U.S. and Iraqi soldiers speak with a Baghdad resident about suspicious activity in the area. Cooperation between Coaliton and Iraqi security forces has resulted in an increasingly positive security situation, according to Ryan Crocker, U.S. Ambassador to Iraq.
WASHINGTON (June 30, 2008) – Iraq is enjoying some substantial political, and economic progress in addition to better security, the U.S. ambassador to Iraq said during an interview on CNN’s “Late Edition with Wolf Blitzer” Sunday.
“As security has improved, the environment has changed for the better,” Ryan C. Crocker from Baghdad. “That allows for compromises to emerge that simply were not possible before.”
He pointed to better budget execution as one piece of evidence pointing toward Iraq’s changes for the better, and also noted provinclial elections are coming up. “Those elections, in the latter part of this year, will be a very significant step,” he said.
Crocker acknowledged that the United States’ work in Iraq is not over when Candy Crowley, filling in for “Late Edition” host Wolf Blitzer, asked him about the increase in casualties in some areas since May.
“Overall, we have seen an improvement in the security situation and a reduction in casualties, both Iraqi and American,” Crocker said. “We’re up against some resilient and determined enemies [who] have the capacity to hit back, and that’s what we’re seeing, both from al-Qaida and its allies and from Shiia militias.”
While the enemy may be pushing back, the Iraqi government’s response displays intolerance for these acts and a determination to reclaim their neighborhoods from the perpetrators, the ambassador said. Leadership response to a June 24 attack in Baghdad’s Sadr City area aimed at district council members is a prime example, Crocker said.
On June 26, the council reconvened to hold the election that had been scheduled for the day of the attack and elected one of the members who had been wounded as its new chairman. It then denounced the attackers, publicly thanked the United States for its support, and extended sympathy to those affected by the attack, Crocker said.
“We’ve got more hard work in front of us,” he said. “The fighting is by no means over, but clearly we are in a different and better place than we were even six months ago.”
But while Iraqi security forces are successfully taking Iranian-backed militias off the street in Basra, Sadr City and other areas around Iraq, Crocker said, he had no direct answer to whether there was Iranian activity in Iraq has decreased. But the channels remain open for talks among the United States, Iraq and Iran, however, he said.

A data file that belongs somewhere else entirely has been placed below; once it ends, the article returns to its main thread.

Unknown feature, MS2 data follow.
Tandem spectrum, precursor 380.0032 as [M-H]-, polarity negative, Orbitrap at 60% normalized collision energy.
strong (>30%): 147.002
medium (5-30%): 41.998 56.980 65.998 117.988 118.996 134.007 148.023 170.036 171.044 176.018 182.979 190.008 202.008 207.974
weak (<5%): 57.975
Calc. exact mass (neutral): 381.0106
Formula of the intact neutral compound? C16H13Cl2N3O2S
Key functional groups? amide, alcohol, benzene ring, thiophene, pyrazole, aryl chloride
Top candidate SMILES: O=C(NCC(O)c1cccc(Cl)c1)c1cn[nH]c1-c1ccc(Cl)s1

“I think it’s important to have that option,” he said. “But also, it’s important to have talks for a purpose, not just for the sake of having another session. We’ll need to choose the timing when we think it will improve the situation [and] make some progress.”
Until talks happen, Iraq and the United States will push forward on the current path, one that includes forging an agreement allowing U.S. servicemembers to remain in Iraq past the expiration of the U.N. Security Council resolution. The resolution expires at the end of the year.
The possibility of Iraq wanting the ability to prosecute U.S. personnel for crimes could be a stumbling block, however. Crocker outlined where the negotiations stand.
“We’re negotiating a very broad set of issues with our Iraqi partners,” Crocker said. “We’re operating under some pretty fundamental principles. One of them is full respect for Iraqi sovereignty, Iraqi law and the Iraqi process.
“Neither we nor they will put anything into this agreement that would contravene those principles,” he continued. “At the same time, we do have to have the necessary precautions and authorizations for our forces to do what they need to do to support Iraq.”
Though work remains to be completed in Iraq, Crocker said, he is certain the climate is in place for Iraqis to build their country on all fronts — security, political and economic.